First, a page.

The German government is debating whether to put a price on carbon to help meet national targets for cutting man-made greenhouse gas emissions, which are blamed for global warming. Several other countries already have or plan to introduce such a tax, including France, Britain and much of Scandinavia. Experts says that a surcharge for carbon dioxide emissions can encourage people to use less fuel, but risks hitting the poor more heavily than the rich. Plans to raise fuel duty in France contributed to months of anti-government protests by workers fearing financial hardship.
"It's really important to me to avoid unfairly burdening those with low and medium incomes, and especially affected groups such as commuters and tenants," said Svenja Schulze, Germany's environment minister.
Speaking at the presentation of three independent expert studies commissioned by her office, Schulze insisted the funds generated from a carbon charge on transport and heating fuel would be redistributed again.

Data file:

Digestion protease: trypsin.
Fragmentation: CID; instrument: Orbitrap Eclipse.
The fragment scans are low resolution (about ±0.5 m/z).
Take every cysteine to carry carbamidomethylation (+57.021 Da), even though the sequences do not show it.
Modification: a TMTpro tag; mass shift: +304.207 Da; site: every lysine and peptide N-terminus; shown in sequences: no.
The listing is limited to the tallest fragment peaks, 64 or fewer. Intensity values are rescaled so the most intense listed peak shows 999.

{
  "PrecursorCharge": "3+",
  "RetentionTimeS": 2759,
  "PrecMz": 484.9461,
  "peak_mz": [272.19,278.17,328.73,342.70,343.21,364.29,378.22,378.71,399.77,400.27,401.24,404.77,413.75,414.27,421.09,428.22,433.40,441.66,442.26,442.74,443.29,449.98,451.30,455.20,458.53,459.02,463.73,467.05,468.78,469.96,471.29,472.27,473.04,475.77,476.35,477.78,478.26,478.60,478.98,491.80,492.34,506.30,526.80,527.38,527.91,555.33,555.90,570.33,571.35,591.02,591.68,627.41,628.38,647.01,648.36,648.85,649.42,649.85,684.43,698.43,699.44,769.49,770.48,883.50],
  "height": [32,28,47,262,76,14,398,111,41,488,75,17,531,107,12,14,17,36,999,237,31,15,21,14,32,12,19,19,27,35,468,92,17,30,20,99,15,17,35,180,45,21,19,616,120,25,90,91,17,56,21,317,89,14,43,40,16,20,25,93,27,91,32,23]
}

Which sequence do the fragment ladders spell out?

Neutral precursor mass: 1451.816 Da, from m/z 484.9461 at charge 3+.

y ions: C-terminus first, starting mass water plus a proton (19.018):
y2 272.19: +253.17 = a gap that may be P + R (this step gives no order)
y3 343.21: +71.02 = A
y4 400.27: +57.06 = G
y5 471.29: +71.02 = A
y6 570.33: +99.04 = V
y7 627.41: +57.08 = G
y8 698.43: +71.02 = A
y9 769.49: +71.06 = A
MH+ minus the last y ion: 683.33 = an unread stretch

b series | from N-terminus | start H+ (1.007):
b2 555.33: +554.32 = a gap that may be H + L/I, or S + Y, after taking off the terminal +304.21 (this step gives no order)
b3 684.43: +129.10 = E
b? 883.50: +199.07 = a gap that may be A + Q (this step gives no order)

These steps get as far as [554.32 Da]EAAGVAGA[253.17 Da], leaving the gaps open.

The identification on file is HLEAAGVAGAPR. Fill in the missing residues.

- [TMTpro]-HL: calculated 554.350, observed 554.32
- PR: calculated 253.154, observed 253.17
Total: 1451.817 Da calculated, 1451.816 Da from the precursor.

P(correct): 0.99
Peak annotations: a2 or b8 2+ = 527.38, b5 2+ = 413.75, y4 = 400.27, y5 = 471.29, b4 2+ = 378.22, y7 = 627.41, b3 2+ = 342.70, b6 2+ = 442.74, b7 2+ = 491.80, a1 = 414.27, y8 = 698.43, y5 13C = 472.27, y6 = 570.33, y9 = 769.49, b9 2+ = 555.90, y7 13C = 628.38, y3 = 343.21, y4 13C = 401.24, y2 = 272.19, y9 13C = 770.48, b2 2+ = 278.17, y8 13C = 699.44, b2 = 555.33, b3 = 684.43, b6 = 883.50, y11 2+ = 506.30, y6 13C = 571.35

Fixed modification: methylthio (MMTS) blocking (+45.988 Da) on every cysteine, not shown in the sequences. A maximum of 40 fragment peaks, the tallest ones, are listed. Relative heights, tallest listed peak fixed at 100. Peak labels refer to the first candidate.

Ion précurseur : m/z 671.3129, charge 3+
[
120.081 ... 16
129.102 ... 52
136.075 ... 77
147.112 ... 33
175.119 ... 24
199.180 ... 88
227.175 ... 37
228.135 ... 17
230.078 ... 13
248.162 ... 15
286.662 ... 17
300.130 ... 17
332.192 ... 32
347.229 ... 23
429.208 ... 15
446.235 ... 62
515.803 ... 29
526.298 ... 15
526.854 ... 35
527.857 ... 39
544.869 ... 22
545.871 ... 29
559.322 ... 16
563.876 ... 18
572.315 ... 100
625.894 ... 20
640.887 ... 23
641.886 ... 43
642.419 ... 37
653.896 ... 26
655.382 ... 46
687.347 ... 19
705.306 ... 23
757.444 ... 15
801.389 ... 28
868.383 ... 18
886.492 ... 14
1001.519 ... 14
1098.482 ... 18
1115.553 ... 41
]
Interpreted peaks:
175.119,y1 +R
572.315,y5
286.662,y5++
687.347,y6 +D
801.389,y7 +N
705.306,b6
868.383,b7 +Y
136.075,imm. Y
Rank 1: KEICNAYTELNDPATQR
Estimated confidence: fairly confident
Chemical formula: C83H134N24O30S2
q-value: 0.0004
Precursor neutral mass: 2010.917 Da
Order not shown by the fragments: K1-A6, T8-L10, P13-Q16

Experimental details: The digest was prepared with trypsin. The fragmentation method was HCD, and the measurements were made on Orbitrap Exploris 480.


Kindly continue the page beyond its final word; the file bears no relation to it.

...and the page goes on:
The three studies all assumed an initial charge of 35 euros ($39.50) per metric ton of CO2, rising to 180 euros by 2030. Germany has pledged to cut its greenhouse gas emissions by at least 55% by then, compared with 1990 levels.
At the same time, citizens — including children — would get up to 100 euros ($112.88) each back per year, resulting in a net income gain for low-earners and families. "The less you drive, the less oil you burn, the more you'd get," said Schulze.
The proposal is likely to meet resistance from Germany's powerful auto lobby. The opposition Free Democratic Party called instead for the transport and building sectors to be included in an existing European Union emissions trading system.
Chancellor Angela Merkel's Cabinet is scheduled to debate the carbon pricing proposal later this month.